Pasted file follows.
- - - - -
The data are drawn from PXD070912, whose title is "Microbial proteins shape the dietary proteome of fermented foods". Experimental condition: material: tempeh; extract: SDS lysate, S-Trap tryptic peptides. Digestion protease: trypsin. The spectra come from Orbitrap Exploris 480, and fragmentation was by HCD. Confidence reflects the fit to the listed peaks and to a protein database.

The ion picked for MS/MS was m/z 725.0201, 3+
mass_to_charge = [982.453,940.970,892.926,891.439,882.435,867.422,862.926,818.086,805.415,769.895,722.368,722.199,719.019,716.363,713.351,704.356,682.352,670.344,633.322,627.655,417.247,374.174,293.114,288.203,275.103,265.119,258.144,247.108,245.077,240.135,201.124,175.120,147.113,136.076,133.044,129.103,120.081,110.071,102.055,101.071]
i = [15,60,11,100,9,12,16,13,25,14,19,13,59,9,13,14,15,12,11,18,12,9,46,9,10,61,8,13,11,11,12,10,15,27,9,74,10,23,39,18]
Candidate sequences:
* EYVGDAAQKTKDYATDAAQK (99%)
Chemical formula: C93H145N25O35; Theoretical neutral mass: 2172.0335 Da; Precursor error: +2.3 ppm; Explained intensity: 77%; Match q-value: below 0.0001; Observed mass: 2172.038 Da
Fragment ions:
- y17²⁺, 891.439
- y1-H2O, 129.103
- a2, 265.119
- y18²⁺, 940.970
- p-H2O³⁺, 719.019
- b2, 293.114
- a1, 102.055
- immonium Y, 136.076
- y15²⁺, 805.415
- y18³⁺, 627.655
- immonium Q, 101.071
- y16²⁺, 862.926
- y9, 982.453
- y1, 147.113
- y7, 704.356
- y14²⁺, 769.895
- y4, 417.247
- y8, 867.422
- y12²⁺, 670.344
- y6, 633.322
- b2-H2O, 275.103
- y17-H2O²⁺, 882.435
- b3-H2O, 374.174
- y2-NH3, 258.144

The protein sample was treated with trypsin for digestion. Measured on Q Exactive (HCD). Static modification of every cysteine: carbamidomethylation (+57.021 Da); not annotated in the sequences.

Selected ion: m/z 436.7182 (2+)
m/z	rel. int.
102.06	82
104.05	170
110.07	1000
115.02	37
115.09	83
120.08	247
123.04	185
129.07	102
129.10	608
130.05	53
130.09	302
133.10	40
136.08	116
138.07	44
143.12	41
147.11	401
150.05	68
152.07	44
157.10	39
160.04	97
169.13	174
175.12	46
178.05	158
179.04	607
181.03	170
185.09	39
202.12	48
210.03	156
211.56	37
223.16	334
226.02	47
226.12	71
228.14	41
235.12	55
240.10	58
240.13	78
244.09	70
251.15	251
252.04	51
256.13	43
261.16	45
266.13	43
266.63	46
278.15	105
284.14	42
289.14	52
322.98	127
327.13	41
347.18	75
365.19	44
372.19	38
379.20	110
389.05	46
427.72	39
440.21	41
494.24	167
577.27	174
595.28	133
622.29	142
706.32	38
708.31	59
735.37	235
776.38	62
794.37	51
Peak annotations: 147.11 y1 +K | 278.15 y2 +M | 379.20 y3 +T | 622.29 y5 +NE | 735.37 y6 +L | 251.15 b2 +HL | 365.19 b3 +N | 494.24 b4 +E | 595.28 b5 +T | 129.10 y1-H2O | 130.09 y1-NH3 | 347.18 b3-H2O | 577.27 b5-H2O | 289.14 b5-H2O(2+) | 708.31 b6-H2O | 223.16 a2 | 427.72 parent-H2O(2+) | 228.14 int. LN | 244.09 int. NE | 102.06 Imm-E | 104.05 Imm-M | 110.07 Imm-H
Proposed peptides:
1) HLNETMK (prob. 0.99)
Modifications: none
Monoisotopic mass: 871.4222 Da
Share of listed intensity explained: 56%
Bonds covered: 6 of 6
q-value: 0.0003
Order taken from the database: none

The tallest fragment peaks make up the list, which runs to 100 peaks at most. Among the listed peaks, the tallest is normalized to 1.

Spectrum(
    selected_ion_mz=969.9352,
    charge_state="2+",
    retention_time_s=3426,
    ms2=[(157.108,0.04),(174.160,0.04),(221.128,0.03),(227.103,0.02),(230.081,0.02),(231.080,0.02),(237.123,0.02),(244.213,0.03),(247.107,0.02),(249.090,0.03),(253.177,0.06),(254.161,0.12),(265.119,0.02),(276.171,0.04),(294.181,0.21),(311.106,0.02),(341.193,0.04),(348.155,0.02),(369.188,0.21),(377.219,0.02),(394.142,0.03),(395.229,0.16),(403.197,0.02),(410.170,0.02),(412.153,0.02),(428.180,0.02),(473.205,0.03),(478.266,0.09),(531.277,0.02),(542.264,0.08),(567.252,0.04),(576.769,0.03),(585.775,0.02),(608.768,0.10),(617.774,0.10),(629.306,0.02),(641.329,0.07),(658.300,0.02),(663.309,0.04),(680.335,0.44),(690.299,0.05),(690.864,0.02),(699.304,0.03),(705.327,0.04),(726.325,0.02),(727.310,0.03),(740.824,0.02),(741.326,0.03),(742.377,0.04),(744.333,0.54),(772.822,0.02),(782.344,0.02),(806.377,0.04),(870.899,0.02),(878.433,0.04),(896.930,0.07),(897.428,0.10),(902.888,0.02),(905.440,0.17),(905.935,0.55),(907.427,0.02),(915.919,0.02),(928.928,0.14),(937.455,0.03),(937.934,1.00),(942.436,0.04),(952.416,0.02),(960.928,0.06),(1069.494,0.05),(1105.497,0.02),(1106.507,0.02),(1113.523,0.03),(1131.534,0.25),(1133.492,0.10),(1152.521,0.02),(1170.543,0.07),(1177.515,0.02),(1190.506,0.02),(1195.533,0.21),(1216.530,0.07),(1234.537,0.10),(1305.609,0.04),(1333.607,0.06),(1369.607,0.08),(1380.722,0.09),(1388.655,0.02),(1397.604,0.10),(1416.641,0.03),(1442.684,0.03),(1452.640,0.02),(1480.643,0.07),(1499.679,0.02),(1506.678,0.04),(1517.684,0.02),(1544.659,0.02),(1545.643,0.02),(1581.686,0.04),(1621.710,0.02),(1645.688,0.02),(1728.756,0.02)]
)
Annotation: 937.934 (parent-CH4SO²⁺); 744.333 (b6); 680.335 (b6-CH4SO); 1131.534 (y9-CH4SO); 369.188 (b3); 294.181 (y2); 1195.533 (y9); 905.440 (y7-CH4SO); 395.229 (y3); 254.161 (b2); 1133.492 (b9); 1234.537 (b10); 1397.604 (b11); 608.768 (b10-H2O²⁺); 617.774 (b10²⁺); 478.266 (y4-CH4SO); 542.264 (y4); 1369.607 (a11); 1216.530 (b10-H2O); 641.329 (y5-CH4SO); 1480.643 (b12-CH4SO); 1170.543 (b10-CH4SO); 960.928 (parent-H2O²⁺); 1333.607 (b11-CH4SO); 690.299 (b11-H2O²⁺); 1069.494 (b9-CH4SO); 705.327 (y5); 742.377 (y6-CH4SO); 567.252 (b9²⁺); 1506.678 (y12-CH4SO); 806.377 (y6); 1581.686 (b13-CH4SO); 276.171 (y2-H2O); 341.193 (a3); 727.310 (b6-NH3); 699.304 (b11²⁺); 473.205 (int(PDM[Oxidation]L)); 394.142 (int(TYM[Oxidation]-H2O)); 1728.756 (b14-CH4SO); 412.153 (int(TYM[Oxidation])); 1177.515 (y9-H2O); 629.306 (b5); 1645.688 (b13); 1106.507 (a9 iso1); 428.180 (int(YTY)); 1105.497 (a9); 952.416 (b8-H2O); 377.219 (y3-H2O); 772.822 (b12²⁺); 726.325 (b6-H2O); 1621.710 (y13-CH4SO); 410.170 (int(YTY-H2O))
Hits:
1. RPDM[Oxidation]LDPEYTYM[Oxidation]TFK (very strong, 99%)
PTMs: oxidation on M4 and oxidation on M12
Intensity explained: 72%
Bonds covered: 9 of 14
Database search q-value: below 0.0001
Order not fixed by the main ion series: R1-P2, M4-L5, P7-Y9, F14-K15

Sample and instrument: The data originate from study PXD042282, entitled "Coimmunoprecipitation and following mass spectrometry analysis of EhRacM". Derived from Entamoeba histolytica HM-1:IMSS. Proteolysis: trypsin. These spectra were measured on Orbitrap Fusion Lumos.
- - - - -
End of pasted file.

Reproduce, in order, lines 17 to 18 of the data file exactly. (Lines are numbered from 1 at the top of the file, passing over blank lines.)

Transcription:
- y15²⁺, 805.415
- y18³⁺, 627.655